1. "LEAN Management" is all the rage these days, as Jay Inslee and Gov. Chris Gregoire can tell you. Wondering what this new-fangled craze is all about? The Vancouver Columbian explains it all for you.
2. The Seattle Times' "Truth Needle" says claims by Democratic 1st District Congressional candidate Suzan DelBene that her Republican opponent John Koster has taken radical positions on women's right to choose that could ban some forms of birth control "mostly false."
We think the Times' assessment is mostly false. Koster has supported an amendment to the US Constitution that would ban the destruction of a fertilized egg "from the moment of conception."
We think, however, the Times' assessment is mostly false.
DelBene's statement is patently true: Koster has supported an amendment to the US Constitution that would ban the destruction of a fertilized egg "from the moment of conception."
An amendment of that magnitude would require the government to ban both IUDs (which can prevent the implantation of a fertilized egg) and Plan B, emergency contraception, which can have the same effect. Just because Koster now says he doens't believe in banning birth control doesn't mean his policies wouldn't have precisely that effect.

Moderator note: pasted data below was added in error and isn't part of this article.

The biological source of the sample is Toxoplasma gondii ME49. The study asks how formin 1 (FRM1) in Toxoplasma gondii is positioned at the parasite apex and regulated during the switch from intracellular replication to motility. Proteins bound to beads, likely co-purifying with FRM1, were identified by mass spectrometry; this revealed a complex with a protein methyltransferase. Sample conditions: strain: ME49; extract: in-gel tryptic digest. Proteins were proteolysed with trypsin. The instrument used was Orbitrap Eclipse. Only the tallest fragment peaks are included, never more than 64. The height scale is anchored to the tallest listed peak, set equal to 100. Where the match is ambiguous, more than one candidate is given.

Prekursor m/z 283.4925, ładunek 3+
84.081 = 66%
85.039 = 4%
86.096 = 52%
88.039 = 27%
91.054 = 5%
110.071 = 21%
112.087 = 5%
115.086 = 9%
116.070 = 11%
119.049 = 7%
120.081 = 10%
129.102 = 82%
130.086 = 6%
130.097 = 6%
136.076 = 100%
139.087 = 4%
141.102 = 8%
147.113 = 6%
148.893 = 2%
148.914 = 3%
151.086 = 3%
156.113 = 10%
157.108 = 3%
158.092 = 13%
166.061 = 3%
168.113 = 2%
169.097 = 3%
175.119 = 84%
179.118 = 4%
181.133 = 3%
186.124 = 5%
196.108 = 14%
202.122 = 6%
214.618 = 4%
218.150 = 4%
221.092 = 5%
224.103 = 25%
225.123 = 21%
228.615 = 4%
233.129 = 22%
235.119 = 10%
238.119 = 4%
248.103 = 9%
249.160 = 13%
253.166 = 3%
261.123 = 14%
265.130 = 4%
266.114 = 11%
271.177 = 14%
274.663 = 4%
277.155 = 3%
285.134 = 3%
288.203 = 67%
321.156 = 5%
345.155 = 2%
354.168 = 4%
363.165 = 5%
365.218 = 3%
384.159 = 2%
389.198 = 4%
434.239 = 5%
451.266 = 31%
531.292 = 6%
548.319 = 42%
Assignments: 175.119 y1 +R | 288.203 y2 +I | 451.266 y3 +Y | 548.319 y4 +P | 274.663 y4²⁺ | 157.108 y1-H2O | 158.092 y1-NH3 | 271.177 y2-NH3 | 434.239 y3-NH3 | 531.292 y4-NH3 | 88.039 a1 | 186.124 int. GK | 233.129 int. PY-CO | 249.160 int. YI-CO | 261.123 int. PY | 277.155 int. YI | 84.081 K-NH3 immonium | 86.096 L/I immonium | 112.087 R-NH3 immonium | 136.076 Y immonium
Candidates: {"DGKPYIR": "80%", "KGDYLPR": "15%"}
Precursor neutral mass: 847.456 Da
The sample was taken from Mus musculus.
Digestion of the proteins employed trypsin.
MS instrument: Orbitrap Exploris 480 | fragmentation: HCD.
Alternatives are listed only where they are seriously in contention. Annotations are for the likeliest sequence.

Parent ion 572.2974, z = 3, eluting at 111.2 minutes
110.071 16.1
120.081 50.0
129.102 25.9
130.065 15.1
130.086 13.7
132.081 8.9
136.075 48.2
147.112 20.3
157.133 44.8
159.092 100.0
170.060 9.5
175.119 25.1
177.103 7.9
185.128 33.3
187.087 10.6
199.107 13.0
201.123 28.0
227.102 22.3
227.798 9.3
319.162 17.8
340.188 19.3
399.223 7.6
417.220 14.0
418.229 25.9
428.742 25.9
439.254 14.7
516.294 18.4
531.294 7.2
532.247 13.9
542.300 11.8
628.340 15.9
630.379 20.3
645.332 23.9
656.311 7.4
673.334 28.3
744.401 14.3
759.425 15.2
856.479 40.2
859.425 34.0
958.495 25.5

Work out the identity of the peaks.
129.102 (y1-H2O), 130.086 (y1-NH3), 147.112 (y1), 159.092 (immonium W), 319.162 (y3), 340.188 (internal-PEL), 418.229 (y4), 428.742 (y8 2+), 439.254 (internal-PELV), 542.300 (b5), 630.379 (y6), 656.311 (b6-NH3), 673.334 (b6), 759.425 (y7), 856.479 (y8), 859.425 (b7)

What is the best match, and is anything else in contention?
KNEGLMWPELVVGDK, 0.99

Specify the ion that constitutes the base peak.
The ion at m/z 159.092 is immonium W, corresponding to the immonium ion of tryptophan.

3. Attorneys hired by the Port of Seattle have concluded that Port of Seattle CEO Tay Yoshitani's lucrative position on the board of freight logistics company Expeditors International does not present a conflict of interest with his position as head of the Port, the Seattle Times reports. Between the two positions, Yoshitani makes around $600,000 a year.
4. The Tacoma News Tribune reports on Eatonville Democratic state senate candidate Bruce Lachney's ads claiming that incumbent state Sen. Randi Becker (R-Eatonville)—whom Lachney is challenging—"let down" students by proposing a four-day school week.
The reality, the TNT says, is a little more nuanced: While Becker did sponsor a bill that would give school districts the ability to pedition the state school board for more flexibility, including four-day school weeks, the bill would have slightly expanded an earlier bill giving the option to petition for four-day weeks from five school districts to 25.